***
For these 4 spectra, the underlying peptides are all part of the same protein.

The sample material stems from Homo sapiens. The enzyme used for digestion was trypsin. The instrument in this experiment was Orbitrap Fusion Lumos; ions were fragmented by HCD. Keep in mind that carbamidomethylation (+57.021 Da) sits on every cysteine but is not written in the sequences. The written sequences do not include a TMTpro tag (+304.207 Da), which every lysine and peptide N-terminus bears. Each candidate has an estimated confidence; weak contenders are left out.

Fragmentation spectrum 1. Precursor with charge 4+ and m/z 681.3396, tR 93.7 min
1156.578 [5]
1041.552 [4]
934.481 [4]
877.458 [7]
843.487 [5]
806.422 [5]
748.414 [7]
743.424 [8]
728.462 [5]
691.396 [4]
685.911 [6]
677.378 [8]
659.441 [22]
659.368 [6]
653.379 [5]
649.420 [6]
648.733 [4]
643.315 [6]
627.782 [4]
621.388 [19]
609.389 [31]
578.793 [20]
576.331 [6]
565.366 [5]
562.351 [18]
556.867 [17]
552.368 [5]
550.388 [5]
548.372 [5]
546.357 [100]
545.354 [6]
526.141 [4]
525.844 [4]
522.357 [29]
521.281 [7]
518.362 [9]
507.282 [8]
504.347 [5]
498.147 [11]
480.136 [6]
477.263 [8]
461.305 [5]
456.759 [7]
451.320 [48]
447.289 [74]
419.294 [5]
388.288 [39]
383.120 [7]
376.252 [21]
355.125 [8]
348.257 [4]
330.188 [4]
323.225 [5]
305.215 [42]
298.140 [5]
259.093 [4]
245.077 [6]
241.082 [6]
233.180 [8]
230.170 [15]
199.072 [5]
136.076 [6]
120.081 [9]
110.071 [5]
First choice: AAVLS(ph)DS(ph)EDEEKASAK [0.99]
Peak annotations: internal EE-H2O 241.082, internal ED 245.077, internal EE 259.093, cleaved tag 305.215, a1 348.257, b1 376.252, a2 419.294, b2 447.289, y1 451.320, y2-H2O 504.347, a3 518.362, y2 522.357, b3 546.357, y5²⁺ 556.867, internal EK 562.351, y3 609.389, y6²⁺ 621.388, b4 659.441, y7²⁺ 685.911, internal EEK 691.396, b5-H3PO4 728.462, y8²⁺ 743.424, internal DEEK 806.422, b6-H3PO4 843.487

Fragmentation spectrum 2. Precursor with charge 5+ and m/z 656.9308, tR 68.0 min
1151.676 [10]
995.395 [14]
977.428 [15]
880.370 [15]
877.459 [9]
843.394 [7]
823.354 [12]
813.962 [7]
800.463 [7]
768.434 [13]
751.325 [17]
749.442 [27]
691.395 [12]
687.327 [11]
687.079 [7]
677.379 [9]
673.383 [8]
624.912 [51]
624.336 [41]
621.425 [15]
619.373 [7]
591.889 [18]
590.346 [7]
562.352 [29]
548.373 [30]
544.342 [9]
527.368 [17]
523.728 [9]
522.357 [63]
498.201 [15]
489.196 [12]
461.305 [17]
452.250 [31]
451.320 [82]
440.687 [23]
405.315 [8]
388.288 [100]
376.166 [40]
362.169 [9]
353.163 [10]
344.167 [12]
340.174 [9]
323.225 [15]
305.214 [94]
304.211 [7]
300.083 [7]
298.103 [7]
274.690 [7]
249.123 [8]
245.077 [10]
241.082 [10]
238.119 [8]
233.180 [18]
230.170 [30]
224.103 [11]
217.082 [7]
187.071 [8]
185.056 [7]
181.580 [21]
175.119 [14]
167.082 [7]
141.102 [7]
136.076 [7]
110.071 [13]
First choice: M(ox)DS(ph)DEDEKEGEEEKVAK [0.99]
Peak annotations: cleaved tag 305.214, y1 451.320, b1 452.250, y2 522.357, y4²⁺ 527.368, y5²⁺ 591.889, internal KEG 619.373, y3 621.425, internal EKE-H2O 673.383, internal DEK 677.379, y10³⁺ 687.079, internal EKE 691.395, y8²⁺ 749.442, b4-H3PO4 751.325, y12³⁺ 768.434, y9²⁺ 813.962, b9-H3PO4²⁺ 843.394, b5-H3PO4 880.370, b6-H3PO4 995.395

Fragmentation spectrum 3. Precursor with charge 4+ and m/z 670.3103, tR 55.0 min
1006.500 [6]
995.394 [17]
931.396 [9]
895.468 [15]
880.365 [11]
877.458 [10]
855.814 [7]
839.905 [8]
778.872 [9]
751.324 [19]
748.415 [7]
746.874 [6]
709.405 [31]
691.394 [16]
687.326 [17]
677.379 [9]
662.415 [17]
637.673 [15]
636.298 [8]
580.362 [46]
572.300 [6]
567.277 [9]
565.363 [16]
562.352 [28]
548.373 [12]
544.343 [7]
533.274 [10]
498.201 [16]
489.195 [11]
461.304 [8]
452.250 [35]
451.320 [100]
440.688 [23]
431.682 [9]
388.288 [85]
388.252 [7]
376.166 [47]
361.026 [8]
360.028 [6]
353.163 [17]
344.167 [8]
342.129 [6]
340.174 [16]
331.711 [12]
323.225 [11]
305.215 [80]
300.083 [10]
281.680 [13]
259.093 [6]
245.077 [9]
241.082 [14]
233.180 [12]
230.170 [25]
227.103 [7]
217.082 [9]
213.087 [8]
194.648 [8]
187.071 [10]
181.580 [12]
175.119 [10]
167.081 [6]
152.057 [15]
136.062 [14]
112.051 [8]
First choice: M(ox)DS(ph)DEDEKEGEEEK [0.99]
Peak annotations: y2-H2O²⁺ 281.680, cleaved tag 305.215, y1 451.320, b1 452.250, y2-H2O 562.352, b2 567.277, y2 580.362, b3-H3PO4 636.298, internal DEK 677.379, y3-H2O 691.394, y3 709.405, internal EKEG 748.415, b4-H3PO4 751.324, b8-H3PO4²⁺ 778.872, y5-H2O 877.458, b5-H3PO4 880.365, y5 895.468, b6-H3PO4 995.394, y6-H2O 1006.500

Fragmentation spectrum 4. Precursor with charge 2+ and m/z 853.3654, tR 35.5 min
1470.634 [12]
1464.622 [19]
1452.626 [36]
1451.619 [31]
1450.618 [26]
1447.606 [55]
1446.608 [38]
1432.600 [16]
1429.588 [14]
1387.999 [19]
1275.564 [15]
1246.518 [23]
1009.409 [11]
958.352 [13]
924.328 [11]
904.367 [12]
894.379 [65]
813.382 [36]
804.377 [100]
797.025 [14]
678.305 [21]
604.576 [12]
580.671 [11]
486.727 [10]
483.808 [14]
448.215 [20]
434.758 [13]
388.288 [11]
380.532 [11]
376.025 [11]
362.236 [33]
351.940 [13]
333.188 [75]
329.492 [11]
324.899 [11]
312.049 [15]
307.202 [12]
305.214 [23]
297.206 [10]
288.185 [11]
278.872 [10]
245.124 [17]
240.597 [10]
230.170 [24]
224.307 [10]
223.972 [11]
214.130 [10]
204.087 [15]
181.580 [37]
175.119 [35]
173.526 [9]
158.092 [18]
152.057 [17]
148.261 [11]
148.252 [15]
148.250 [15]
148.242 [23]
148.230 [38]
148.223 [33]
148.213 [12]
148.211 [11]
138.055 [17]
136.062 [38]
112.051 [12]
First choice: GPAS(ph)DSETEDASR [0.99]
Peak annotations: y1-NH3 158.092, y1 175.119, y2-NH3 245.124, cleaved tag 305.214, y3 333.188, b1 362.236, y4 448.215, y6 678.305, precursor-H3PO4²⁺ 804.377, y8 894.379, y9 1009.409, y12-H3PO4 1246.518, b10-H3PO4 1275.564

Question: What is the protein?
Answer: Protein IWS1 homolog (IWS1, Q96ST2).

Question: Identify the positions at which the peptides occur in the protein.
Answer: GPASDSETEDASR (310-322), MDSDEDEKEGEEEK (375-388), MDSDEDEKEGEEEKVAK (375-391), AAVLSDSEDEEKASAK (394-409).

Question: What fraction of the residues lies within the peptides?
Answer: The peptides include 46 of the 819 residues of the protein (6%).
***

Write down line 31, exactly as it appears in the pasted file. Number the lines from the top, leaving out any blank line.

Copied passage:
550.388 [5]